Apple on Tuesday released iOS 6.1.3, the latest software update for iPhone and iPads, which fixes a security flaw that lets anyone with physical access to the device bypass the screen lock feature.
In late February, security researcher Benjamin Kunz discovered a flaw (CVE-2013-0980 ) in iOS that enabled would-be attackers or snoopers (anyone that has access to the device) to access photos and contacts by following a series of steps which he outlined in a blog post and video.
iOS 6.1.3 addresses other security issues including a kernel vulnerability (CVE-2013-0978) that could allow a local user to determine the address of structures in the kernel, a “lockdown” vulnerability (CVE-2013-0979) that may allow a user to change permissions on arbitrary files, and a vulnerability in Webkit that could allow a malicious website to cause unexpected application termination (crashes) or arbitrary code execution. Apple also addressed a USB issue (CVE-2013-0981) that permitted a local user to be able to execute arbitrary code in the iOS kernel.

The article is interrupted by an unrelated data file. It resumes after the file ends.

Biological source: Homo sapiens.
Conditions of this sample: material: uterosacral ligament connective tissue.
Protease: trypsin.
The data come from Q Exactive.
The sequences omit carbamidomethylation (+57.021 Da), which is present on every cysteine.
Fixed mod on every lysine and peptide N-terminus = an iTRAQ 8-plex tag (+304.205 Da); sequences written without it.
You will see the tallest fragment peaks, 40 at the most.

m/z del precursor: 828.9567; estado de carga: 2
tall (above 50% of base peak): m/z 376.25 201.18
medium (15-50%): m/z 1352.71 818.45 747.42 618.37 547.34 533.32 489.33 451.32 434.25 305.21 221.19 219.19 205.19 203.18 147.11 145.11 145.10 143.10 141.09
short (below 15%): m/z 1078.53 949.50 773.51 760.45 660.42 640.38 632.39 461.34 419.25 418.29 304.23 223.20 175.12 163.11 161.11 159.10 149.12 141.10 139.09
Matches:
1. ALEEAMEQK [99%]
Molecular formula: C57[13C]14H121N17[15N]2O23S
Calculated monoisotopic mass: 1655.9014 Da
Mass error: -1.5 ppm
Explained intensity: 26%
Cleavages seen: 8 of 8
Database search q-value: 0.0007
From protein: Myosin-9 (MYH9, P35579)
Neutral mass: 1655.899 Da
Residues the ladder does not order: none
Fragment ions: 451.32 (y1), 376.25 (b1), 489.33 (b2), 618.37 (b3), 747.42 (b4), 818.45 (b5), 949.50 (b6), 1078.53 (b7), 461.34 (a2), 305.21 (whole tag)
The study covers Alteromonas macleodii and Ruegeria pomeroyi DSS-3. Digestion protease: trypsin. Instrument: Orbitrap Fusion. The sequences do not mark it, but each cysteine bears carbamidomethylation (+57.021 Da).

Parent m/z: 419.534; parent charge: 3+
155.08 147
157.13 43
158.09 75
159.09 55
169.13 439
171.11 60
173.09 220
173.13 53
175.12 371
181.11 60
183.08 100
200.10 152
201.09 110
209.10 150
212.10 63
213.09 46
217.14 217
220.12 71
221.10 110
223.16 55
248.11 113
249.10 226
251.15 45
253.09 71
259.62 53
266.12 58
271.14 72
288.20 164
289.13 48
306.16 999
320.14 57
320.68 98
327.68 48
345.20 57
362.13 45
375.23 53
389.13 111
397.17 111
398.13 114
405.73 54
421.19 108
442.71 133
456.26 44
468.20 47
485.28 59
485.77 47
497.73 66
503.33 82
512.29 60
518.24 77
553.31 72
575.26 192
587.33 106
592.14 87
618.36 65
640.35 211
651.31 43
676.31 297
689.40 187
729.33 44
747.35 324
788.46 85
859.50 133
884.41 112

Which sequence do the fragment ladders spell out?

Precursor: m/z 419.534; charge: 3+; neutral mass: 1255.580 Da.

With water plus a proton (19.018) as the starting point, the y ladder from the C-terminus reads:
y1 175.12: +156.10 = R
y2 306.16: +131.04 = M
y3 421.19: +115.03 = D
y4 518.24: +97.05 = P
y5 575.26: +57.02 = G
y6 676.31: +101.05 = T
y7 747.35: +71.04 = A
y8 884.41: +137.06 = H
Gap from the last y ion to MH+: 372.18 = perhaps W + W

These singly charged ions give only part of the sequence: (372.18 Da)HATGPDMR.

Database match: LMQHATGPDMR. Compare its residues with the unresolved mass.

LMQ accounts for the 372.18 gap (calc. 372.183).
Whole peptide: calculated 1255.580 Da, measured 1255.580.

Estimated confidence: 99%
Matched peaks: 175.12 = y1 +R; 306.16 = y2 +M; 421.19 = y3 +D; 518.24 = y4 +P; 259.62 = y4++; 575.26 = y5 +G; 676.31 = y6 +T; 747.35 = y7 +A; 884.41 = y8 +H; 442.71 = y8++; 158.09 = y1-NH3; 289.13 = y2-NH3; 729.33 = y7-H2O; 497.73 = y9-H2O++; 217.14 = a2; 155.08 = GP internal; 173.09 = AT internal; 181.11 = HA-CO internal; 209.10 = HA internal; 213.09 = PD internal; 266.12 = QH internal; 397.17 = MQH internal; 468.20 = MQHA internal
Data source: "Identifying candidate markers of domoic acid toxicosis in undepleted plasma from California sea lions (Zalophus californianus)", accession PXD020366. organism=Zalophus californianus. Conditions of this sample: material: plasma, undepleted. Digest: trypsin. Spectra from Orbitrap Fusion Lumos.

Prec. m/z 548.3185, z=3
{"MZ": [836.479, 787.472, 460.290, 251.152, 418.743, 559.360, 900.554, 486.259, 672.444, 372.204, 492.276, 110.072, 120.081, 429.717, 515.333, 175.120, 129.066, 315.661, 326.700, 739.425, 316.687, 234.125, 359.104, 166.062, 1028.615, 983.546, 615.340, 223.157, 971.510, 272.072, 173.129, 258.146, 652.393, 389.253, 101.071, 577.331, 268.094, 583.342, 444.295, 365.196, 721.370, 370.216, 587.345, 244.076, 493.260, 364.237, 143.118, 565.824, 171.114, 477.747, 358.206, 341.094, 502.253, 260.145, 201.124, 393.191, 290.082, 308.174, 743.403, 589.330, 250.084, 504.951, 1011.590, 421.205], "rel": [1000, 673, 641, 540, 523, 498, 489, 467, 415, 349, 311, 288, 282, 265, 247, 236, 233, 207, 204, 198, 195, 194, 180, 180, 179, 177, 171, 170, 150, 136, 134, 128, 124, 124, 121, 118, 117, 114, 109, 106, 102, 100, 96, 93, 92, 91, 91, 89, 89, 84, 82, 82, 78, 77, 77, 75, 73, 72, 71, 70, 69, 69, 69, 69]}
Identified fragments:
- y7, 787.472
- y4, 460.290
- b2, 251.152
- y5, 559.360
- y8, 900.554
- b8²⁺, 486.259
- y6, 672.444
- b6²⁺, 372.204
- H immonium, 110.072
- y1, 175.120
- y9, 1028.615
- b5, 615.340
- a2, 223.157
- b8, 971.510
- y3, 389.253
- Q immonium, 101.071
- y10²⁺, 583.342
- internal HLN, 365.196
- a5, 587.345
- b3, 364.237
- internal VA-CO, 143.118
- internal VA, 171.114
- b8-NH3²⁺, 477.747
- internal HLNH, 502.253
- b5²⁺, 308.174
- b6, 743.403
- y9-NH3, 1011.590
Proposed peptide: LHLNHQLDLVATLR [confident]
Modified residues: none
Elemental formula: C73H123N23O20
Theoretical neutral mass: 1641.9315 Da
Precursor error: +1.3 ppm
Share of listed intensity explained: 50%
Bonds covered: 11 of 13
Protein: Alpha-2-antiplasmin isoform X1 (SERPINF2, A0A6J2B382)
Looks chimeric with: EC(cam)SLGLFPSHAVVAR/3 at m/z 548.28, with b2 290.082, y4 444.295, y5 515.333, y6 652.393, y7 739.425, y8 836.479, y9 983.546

The iOS 6.1.3 update is available through iTunes and Software Update on iOS devices.
The automatic update process may take up to a week depending on the day that iTunes or the device checks for updates, Apple said. However, users can manually install the update via the Check for Updates button within iTunes, or the Software Update on an iOS device.
To check that the iPhone, iPod touch, or iPad has been updated:
• Navigate to Settings
• Select General
• Select About.
The version after applying the update should be “6.1.3”.
The iOS update comes just days after Apple addressed a large number of security fixes in Mac OS X with the release of Mac OS X Mountain Lion v10.8.3. While the updates addressed a wide range of software products and components, one fix of interest addressed an issue (CVE-2013-0967) in CoreTypes that allowed a malicious website to launch a Java application automatically even if the Java plug-in is disabled.